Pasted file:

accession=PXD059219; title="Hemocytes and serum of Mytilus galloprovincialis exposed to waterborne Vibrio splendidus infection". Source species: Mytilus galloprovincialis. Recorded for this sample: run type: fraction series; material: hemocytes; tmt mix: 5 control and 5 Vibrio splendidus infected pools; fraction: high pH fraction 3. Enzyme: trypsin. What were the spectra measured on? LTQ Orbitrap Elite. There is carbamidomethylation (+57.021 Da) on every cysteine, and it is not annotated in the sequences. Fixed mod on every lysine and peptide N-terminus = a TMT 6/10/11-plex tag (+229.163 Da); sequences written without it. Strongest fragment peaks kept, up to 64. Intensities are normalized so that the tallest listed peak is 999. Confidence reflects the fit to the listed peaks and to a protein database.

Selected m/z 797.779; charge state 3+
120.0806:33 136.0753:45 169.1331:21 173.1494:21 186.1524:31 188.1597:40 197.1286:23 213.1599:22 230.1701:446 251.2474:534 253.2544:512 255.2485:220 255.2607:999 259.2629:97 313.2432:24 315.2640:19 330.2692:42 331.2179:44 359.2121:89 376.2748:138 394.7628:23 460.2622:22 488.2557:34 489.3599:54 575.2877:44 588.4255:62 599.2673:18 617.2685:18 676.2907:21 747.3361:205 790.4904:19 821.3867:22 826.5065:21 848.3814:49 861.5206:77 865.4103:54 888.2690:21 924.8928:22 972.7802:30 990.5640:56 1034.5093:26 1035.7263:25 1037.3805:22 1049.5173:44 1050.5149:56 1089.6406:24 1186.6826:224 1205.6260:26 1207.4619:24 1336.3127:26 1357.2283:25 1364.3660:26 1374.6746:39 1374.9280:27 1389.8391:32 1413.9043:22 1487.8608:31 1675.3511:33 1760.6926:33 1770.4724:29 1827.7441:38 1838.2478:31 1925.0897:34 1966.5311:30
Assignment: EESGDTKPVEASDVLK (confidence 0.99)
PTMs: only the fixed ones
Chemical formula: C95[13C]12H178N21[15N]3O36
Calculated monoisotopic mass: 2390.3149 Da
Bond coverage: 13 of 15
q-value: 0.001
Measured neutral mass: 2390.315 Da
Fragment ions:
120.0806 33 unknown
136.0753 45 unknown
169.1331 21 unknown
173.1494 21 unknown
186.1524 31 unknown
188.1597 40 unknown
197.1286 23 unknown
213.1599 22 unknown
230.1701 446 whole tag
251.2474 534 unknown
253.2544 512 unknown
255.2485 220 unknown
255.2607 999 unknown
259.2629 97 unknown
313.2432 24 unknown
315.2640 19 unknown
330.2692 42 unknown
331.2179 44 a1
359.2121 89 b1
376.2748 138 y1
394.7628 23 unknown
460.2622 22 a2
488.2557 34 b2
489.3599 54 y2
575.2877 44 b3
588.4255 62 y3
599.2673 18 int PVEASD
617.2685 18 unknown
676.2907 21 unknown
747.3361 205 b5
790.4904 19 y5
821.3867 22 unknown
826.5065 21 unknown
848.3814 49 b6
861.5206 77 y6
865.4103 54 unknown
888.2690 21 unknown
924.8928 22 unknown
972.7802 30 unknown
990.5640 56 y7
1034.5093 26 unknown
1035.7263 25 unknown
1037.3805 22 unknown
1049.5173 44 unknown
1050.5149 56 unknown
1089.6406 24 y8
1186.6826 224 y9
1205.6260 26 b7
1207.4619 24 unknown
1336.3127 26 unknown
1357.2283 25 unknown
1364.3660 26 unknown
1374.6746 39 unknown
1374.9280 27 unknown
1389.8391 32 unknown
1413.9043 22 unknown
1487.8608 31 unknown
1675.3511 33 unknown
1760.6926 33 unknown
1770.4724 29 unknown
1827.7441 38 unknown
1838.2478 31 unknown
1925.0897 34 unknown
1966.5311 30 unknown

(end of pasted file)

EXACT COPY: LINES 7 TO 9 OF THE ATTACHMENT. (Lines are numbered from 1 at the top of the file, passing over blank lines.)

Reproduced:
Calculated monoisotopic mass: 2390.3149 Da
Bond coverage: 13 of 15
q-value: 0.001